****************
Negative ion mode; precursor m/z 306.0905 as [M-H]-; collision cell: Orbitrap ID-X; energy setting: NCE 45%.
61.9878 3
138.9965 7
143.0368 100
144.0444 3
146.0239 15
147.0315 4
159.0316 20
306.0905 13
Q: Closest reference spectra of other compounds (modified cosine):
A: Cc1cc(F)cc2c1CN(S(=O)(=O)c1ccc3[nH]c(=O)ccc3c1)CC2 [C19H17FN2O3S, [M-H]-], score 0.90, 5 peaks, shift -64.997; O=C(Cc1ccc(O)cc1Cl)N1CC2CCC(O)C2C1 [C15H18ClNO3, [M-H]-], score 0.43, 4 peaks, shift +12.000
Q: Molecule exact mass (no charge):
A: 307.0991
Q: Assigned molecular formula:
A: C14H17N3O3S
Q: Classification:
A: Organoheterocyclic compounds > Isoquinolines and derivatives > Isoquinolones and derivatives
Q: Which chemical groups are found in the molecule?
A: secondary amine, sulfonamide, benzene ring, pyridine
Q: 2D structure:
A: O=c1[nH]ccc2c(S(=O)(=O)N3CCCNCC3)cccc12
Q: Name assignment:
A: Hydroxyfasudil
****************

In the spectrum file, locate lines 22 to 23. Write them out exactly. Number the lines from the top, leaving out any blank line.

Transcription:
Q: Name assignment:
A: Hydroxyfasudil